I Googled it. It was real! The Blizzard of 1947 in New York City was real! My mother’s story was right. She had decided to take my brother (5) and me (4) across the George Washington Bridge into NYC to see Handel and Gretel at the Metropolitan Opera on December 26th. Hansel and Gretel, an opera about children, was traditionally performed at Christmas time at the Met. Why not! It’s about kids, and angels, and families (and yes, a wicked witch!). We bussed into the city for the 1:00 performance. When we came out, the snow was 2 feet deep, the busses weren’t running, and my mother made some very bold and gutsy moves to get us little kids home safely. She surprised an elderly man in a big car who had slowed to a crawl on his approach to the George Washington Bridge, by throwing open his rear door, shoving us boys into the car, climbing in herself, and exclaiming, “Can you help me get these boys across the bridge?” He did.

What I remember from that encounter is the “angel music,” Humperdinck’s amazing music filling the hall as the angels came down to watch over Hansel and Gretel, who were hopelessly lost in the woods. Every time I perform this piece, as a hornist and now as a conductor, I am overwhelmed as the majesty of the orchestra accompanies the angels – “and the Glory of the LORD shown around them!”

Our Christmas concert is about angels and especially about kids – little kids and big kids – kids singing for you and escorting us into the presence of the mysterious and perhaps, the holy. From the 5th graders from the Seguin area to the Seguin High School Choir, the voices of kids will take you places that you’ll want to go. Enjoy the trip!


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It's all about Beethoven

19 Things You Probably Didn't Know About Beethoven


AUGUST 12, 2014


Ludwig van Beethoven was born in December of 1770 in Bonn to parents Johann and Maria, who were excited and scared about the future of their newborn son. Stubborn and self-involved, dramatic yet loving of his friends, Beethoven would become a virtuoso pianist and canonical composer of dozens of symphonies, concertos for piano, piano sonatas, and string quartets. Having performed brilliantly for much of his youth and into his early thirties, the musician would slowly lose his hearing and ultimately focus his efforts on composing alone. Even after he had lost his most precious sense, Beethoven would create some of the most moving works of all time.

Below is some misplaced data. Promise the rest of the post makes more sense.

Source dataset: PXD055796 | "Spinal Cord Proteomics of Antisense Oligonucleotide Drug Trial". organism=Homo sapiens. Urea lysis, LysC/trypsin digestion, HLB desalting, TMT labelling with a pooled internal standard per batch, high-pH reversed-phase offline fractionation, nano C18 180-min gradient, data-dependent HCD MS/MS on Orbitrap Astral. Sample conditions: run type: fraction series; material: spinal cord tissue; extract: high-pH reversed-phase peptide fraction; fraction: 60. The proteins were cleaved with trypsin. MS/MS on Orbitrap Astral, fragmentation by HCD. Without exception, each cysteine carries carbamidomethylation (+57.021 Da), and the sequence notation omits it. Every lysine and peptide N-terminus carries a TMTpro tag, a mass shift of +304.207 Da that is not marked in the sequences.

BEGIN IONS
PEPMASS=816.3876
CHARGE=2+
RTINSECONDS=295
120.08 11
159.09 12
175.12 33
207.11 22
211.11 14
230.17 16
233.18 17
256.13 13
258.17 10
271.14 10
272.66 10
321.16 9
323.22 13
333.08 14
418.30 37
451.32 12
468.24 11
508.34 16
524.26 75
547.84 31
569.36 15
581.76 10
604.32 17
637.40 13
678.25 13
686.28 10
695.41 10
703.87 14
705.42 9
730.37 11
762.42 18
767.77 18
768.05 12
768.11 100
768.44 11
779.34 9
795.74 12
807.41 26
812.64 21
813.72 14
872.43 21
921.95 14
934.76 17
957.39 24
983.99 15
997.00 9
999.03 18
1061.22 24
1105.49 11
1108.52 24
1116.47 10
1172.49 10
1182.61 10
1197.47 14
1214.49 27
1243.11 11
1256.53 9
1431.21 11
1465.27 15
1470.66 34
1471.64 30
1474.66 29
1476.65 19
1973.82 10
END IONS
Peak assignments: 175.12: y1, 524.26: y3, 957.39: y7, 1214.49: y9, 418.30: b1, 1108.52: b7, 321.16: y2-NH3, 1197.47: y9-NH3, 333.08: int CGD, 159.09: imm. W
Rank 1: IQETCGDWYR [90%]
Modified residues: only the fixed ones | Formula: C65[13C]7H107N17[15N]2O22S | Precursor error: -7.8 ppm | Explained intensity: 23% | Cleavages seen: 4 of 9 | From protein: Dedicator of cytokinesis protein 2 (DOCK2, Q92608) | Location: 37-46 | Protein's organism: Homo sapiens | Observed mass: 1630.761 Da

Jan Swafford’s Beethoven: Anguish and Triumph chronicles the life of the master musician, painting the picture of a character who loved and hated ferociously, of a Europe wrought with revolution and enlightenment, and of a Vienna housing some of the foremost icons of history (Mozart and Haydn would predate Beethoven there). Below is a list of things you might not know about this beloved artist.

1. Beethoven was actually the third Ludwig van Beethoven in his family. The first was his grandfather, a noted musician in Bonn, and the second was Beethoven’s older brother, who passed six days after his birth.

2. Beethoven’s father noticed early on the boy’s penchant for playing. He set his sights on creating a prodigy as Mozart was just years before, and Johann beat music into Ludwig, forcing him to practice day and night to reach the same level of genius. Neighbors of Beethoven remembered the small boy standing on a bench to reach the keyboard, crying, his father looming over him.

3. Having left school at age 11 to help with household income, Beethoven never learned how to multiply or divide. To his last day if he had to multiply, say, 60 x 52, he’d lay out 60 52 times over and add them up.